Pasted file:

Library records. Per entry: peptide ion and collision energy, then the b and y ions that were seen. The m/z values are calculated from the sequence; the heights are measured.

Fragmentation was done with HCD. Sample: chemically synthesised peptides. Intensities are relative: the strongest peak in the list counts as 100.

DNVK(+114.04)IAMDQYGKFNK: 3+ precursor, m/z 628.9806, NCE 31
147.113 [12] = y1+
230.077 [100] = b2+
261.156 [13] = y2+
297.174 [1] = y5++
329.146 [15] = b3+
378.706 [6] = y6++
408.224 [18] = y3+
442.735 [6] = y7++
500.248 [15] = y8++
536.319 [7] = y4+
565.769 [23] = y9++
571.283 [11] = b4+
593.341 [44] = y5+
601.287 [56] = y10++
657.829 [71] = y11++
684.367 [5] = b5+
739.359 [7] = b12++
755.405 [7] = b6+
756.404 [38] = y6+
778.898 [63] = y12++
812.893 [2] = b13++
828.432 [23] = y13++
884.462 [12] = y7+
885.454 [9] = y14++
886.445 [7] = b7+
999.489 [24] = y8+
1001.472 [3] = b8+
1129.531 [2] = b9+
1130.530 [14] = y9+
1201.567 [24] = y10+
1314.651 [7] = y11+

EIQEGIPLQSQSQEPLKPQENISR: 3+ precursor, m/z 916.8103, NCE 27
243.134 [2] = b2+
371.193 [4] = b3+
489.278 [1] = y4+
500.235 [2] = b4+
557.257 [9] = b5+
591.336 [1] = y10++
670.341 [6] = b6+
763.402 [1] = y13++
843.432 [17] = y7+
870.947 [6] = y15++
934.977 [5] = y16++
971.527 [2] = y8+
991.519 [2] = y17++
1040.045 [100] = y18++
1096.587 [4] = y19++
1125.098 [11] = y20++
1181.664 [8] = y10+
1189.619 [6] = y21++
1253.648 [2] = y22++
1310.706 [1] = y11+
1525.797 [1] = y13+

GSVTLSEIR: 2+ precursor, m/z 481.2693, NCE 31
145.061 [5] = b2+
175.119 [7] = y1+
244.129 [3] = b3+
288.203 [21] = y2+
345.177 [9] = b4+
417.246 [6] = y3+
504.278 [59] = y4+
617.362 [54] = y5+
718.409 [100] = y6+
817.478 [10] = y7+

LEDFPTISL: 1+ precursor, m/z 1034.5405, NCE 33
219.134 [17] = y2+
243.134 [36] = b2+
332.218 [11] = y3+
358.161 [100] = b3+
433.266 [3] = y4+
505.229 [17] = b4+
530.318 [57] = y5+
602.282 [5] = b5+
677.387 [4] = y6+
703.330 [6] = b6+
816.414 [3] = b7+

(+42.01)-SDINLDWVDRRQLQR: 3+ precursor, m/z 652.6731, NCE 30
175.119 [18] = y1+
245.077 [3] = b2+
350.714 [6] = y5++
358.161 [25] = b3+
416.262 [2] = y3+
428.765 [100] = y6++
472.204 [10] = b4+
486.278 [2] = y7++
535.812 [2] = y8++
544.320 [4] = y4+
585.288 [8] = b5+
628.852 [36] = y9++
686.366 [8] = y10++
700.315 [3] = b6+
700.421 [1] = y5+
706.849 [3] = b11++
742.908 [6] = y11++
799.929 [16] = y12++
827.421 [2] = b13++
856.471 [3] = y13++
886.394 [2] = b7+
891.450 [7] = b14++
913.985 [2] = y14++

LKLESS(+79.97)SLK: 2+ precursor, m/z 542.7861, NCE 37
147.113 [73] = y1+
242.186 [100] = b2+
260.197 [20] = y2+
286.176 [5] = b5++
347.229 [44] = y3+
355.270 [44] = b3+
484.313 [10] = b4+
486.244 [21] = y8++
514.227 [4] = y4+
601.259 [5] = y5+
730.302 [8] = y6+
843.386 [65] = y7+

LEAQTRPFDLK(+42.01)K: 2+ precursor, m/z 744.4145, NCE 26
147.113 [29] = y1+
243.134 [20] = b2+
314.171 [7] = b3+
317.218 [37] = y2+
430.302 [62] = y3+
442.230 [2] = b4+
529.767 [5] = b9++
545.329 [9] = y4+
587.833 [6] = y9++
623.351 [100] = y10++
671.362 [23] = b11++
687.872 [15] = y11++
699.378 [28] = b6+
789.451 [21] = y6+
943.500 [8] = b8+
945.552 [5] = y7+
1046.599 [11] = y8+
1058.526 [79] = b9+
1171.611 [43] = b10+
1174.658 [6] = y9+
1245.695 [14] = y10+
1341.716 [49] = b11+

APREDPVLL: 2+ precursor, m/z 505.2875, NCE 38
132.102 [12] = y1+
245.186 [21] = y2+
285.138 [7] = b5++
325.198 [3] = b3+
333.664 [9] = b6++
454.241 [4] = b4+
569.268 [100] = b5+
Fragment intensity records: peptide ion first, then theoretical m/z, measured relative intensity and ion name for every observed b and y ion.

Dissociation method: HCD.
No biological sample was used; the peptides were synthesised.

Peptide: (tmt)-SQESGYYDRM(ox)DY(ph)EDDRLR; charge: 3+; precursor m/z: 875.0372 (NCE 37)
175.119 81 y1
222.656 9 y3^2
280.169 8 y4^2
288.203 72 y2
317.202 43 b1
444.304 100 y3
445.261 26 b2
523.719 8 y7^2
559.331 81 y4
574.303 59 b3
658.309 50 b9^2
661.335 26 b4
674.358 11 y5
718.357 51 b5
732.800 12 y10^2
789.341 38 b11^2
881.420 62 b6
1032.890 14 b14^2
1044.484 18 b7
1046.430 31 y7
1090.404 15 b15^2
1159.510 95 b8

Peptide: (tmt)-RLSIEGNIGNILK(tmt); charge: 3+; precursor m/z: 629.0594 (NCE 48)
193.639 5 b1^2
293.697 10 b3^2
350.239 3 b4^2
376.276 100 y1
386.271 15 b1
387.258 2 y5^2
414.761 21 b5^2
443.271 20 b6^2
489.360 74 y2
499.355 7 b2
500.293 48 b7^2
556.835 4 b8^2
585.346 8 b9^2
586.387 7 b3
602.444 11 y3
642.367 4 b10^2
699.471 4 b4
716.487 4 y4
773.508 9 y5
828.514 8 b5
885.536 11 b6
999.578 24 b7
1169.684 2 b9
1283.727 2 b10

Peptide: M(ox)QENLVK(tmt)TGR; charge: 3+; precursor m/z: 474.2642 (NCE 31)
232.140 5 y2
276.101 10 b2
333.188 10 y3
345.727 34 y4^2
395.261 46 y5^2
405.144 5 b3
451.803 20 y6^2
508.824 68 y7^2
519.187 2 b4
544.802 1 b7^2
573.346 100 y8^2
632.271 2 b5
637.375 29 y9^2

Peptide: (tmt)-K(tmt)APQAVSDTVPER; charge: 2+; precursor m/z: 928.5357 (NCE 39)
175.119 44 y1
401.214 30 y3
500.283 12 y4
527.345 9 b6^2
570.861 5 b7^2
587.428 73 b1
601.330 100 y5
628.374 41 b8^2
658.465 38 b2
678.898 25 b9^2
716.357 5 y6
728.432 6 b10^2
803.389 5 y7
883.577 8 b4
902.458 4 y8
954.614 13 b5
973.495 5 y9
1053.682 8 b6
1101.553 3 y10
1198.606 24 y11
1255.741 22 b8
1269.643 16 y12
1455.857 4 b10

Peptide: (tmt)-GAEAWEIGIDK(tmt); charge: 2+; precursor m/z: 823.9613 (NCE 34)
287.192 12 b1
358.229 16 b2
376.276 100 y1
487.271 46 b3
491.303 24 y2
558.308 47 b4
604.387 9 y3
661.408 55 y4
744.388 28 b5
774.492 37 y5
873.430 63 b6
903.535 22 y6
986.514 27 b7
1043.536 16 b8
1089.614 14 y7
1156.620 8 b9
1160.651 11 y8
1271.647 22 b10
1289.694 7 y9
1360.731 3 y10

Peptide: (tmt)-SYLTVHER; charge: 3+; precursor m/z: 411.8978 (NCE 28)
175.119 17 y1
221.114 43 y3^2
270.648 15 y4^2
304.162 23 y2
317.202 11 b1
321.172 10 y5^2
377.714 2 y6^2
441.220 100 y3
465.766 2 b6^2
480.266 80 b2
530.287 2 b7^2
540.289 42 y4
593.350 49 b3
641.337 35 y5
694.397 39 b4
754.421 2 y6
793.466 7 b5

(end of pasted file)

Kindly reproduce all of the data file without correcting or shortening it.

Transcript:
Library records. Per entry: peptide ion and collision energy, then the b and y ions that were seen. The m/z values are calculated from the sequence; the heights are measured.

Fragmentation was done with HCD. Sample: chemically synthesised peptides. Intensities are relative: the strongest peak in the list counts as 100.

DNVK(+114.04)IAMDQYGKFNK: 3+ precursor, m/z 628.9806, NCE 31
147.113 [12] = y1+
230.077 [100] = b2+
261.156 [13] = y2+
297.174 [1] = y5++
329.146 [15] = b3+
378.706 [6] = y6++
408.224 [18] = y3+
442.735 [6] = y7++
500.248 [15] = y8++
536.319 [7] = y4+
565.769 [23] = y9++
571.283 [11] = b4+
593.341 [44] = y5+
601.287 [56] = y10++
657.829 [71] = y11++
684.367 [5] = b5+
739.359 [7] = b12++
755.405 [7] = b6+
756.404 [38] = y6+
778.898 [63] = y12++
812.893 [2] = b13++
828.432 [23] = y13++
884.462 [12] = y7+
885.454 [9] = y14++
886.445 [7] = b7+
999.489 [24] = y8+
1001.472 [3] = b8+
1129.531 [2] = b9+
1130.530 [14] = y9+
1201.567 [24] = y10+
1314.651 [7] = y11+

EIQEGIPLQSQSQEPLKPQENISR: 3+ precursor, m/z 916.8103, NCE 27
243.134 [2] = b2+
371.193 [4] = b3+
489.278 [1] = y4+
500.235 [2] = b4+
557.257 [9] = b5+
591.336 [1] = y10++
670.341 [6] = b6+
763.402 [1] = y13++
843.432 [17] = y7+
870.947 [6] = y15++
934.977 [5] = y16++
971.527 [2] = y8+
991.519 [2] = y17++
1040.045 [100] = y18++
1096.587 [4] = y19++
1125.098 [11] = y20++
1181.664 [8] = y10+
1189.619 [6] = y21++
1253.648 [2] = y22++
1310.706 [1] = y11+
1525.797 [1] = y13+

GSVTLSEIR: 2+ precursor, m/z 481.2693, NCE 31
145.061 [5] = b2+
175.119 [7] = y1+
244.129 [3] = b3+
288.203 [21] = y2+
345.177 [9] = b4+
417.246 [6] = y3+
504.278 [59] = y4+
617.362 [54] = y5+
718.409 [100] = y6+
817.478 [10] = y7+

LEDFPTISL: 1+ precursor, m/z 1034.5405, NCE 33
219.134 [17] = y2+
243.134 [36] = b2+
332.218 [11] = y3+
358.161 [100] = b3+
433.266 [3] = y4+
505.229 [17] = b4+
530.318 [57] = y5+
602.282 [5] = b5+
677.387 [4] = y6+
703.330 [6] = b6+
816.414 [3] = b7+

(+42.01)-SDINLDWVDRRQLQR: 3+ precursor, m/z 652.6731, NCE 30
175.119 [18] = y1+
245.077 [3] = b2+
350.714 [6] = y5++
358.161 [25] = b3+
416.262 [2] = y3+
428.765 [100] = y6++
472.204 [10] = b4+
486.278 [2] = y7++
535.812 [2] = y8++
544.320 [4] = y4+
585.288 [8] = b5+
628.852 [36] = y9++
686.366 [8] = y10++
700.315 [3] = b6+
700.421 [1] = y5+
706.849 [3] = b11++
742.908 [6] = y11++
799.929 [16] = y12++
827.421 [2] = b13++
856.471 [3] = y13++
886.394 [2] = b7+
891.450 [7] = b14++
913.985 [2] = y14++

LKLESS(+79.97)SLK: 2+ precursor, m/z 542.7861, NCE 37
147.113 [73] = y1+
242.186 [100] = b2+
260.197 [20] = y2+
286.176 [5] = b5++
347.229 [44] = y3+
355.270 [44] = b3+
484.313 [10] = b4+
486.244 [21] = y8++
514.227 [4] = y4+
601.259 [5] = y5+
730.302 [8] = y6+
843.386 [65] = y7+

LEAQTRPFDLK(+42.01)K: 2+ precursor, m/z 744.4145, NCE 26
147.113 [29] = y1+
243.134 [20] = b2+
314.171 [7] = b3+
317.218 [37] = y2+
430.302 [62] = y3+
442.230 [2] = b4+
529.767 [5] = b9++
545.329 [9] = y4+
587.833 [6] = y9++
623.351 [100] = y10++
671.362 [23] = b11++
687.872 [15] = y11++
699.378 [28] = b6+
789.451 [21] = y6+
943.500 [8] = b8+
945.552 [5] = y7+
1046.599 [11] = y8+
1058.526 [79] = b9+
1171.611 [43] = b10+
1174.658 [6] = y9+
1245.695 [14] = y10+
1341.716 [49] = b11+

APREDPVLL: 2+ precursor, m/z 505.2875, NCE 38
132.102 [12] = y1+
245.186 [21] = y2+
285.138 [7] = b5++
325.198 [3] = b3+
333.664 [9] = b6++
454.241 [4] = b4+
569.268 [100] = b5+
Fragment intensity records: peptide ion first, then theoretical m/z, measured relative intensity and ion name for every observed b and y ion.

Dissociation method: HCD.
No biological sample was used; the peptides were synthesised.

Peptide: (tmt)-SQESGYYDRM(ox)DY(ph)EDDRLR; charge: 3+; precursor m/z: 875.0372 (NCE 37)
175.119 81 y1
222.656 9 y3^2
280.169 8 y4^2
288.203 72 y2
317.202 43 b1
444.304 100 y3
445.261 26 b2
523.719 8 y7^2
559.331 81 y4
574.303 59 b3
658.309 50 b9^2
661.335 26 b4
674.358 11 y5
718.357 51 b5
732.800 12 y10^2
789.341 38 b11^2
881.420 62 b6
1032.890 14 b14^2
1044.484 18 b7
1046.430 31 y7
1090.404 15 b15^2
1159.510 95 b8

Peptide: (tmt)-RLSIEGNIGNILK(tmt); charge: 3+; precursor m/z: 629.0594 (NCE 48)
193.639 5 b1^2
293.697 10 b3^2
350.239 3 b4^2
376.276 100 y1
386.271 15 b1
387.258 2 y5^2
414.761 21 b5^2
443.271 20 b6^2
489.360 74 y2
499.355 7 b2
500.293 48 b7^2
556.835 4 b8^2
585.346 8 b9^2
586.387 7 b3
602.444 11 y3
642.367 4 b10^2
699.471 4 b4
716.487 4 y4
773.508 9 y5
828.514 8 b5
885.536 11 b6
999.578 24 b7
1169.684 2 b9
1283.727 2 b10

Peptide: M(ox)QENLVK(tmt)TGR; charge: 3+; precursor m/z: 474.2642 (NCE 31)
232.140 5 y2
276.101 10 b2
333.188 10 y3
345.727 34 y4^2
395.261 46 y5^2
405.144 5 b3
451.803 20 y6^2
508.824 68 y7^2
519.187 2 b4
544.802 1 b7^2
573.346 100 y8^2
632.271 2 b5
637.375 29 y9^2

Peptide: (tmt)-K(tmt)APQAVSDTVPER; charge: 2+; precursor m/z: 928.5357 (NCE 39)
175.119 44 y1
401.214 30 y3
500.283 12 y4
527.345 9 b6^2
570.861 5 b7^2
587.428 73 b1
601.330 100 y5
628.374 41 b8^2
658.465 38 b2
678.898 25 b9^2
716.357 5 y6
728.432 6 b10^2
803.389 5 y7
883.577 8 b4
902.458 4 y8
954.614 13 b5
973.495 5 y9
1053.682 8 b6
1101.553 3 y10
1198.606 24 y11
1255.741 22 b8
1269.643 16 y12
1455.857 4 b10

Peptide: (tmt)-GAEAWEIGIDK(tmt); charge: 2+; precursor m/z: 823.9613 (NCE 34)
287.192 12 b1
358.229 16 b2
376.276 100 y1
487.271 46 b3
491.303 24 y2
558.308 47 b4
604.387 9 y3
661.408 55 y4
744.388 28 b5
774.492 37 y5
873.430 63 b6
903.535 22 y6
986.514 27 b7
1043.536 16 b8
1089.614 14 y7
1156.620 8 b9
1160.651 11 y8
1271.647 22 b10
1289.694 7 y9
1360.731 3 y10

Peptide: (tmt)-SYLTVHER; charge: 3+; precursor m/z: 411.8978 (NCE 28)
175.119 17 y1
221.114 43 y3^2
270.648 15 y4^2
304.162 23 y2
317.202 11 b1
321.172 10 y5^2
377.714 2 y6^2
441.220 100 y3
465.766 2 b6^2
480.266 80 b2
530.287 2 b7^2
540.289 42 y4
593.350 49 b3
641.337 35 y5
694.397 39 b4
754.421 2 y6
793.466 7 b5